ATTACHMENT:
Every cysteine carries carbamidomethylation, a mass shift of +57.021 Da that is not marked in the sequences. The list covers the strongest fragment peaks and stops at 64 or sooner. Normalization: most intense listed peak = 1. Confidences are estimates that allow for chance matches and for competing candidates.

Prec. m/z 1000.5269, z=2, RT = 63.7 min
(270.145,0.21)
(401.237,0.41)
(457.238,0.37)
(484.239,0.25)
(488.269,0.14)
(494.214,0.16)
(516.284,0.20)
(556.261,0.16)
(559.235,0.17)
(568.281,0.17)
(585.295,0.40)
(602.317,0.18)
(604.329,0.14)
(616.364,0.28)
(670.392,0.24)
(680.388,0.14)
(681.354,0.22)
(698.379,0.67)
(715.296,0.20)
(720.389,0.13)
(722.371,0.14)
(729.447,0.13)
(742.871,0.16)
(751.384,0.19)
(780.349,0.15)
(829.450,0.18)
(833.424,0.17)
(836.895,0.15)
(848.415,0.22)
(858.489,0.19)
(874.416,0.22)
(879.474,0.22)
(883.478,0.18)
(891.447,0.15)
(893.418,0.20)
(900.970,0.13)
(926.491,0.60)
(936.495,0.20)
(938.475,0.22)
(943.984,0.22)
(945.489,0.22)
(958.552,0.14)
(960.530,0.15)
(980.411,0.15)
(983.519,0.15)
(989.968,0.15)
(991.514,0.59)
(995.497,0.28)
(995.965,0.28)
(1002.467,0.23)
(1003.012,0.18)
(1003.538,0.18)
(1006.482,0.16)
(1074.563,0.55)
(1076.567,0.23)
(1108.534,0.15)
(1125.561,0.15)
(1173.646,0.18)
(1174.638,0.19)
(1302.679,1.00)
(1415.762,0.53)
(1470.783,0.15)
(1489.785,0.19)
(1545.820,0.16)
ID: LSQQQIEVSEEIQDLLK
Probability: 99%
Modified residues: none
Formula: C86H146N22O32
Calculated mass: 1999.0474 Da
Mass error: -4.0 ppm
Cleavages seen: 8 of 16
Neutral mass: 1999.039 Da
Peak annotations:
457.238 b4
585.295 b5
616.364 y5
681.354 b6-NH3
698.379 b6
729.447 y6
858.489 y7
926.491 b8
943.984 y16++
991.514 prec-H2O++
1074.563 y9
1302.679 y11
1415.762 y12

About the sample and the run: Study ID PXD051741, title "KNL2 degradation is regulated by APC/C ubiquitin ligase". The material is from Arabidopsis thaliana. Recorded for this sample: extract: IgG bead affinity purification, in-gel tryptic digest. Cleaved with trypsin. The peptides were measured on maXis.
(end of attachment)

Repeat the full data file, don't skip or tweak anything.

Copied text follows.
Every cysteine carries carbamidomethylation, a mass shift of +57.021 Da that is not marked in the sequences. The list covers the strongest fragment peaks and stops at 64 or sooner. Normalization: most intense listed peak = 1. Confidences are estimates that allow for chance matches and for competing candidates.

Prec. m/z 1000.5269, z=2, RT = 63.7 min
(270.145,0.21)
(401.237,0.41)
(457.238,0.37)
(484.239,0.25)
(488.269,0.14)
(494.214,0.16)
(516.284,0.20)
(556.261,0.16)
(559.235,0.17)
(568.281,0.17)
(585.295,0.40)
(602.317,0.18)
(604.329,0.14)
(616.364,0.28)
(670.392,0.24)
(680.388,0.14)
(681.354,0.22)
(698.379,0.67)
(715.296,0.20)
(720.389,0.13)
(722.371,0.14)
(729.447,0.13)
(742.871,0.16)
(751.384,0.19)
(780.349,0.15)
(829.450,0.18)
(833.424,0.17)
(836.895,0.15)
(848.415,0.22)
(858.489,0.19)
(874.416,0.22)
(879.474,0.22)
(883.478,0.18)
(891.447,0.15)
(893.418,0.20)
(900.970,0.13)
(926.491,0.60)
(936.495,0.20)
(938.475,0.22)
(943.984,0.22)
(945.489,0.22)
(958.552,0.14)
(960.530,0.15)
(980.411,0.15)
(983.519,0.15)
(989.968,0.15)
(991.514,0.59)
(995.497,0.28)
(995.965,0.28)
(1002.467,0.23)
(1003.012,0.18)
(1003.538,0.18)
(1006.482,0.16)
(1074.563,0.55)
(1076.567,0.23)
(1108.534,0.15)
(1125.561,0.15)
(1173.646,0.18)
(1174.638,0.19)
(1302.679,1.00)
(1415.762,0.53)
(1470.783,0.15)
(1489.785,0.19)
(1545.820,0.16)
ID: LSQQQIEVSEEIQDLLK
Probability: 99%
Modified residues: none
Formula: C86H146N22O32
Calculated mass: 1999.0474 Da
Mass error: -4.0 ppm
Cleavages seen: 8 of 16
Neutral mass: 1999.039 Da
Peak annotations:
457.238 b4
585.295 b5
616.364 y5
681.354 b6-NH3
698.379 b6
729.447 y6
858.489 y7
926.491 b8
943.984 y16++
991.514 prec-H2O++
1074.563 y9
1302.679 y11
1415.762 y12

About the sample and the run: Study ID PXD051741, title "KNL2 degradation is regulated by APC/C ubiquitin ligase". The material is from Arabidopsis thaliana. Recorded for this sample: extract: IgG bead affinity purification, in-gel tryptic digest. Cleaved with trypsin. The peptides were measured on maXis.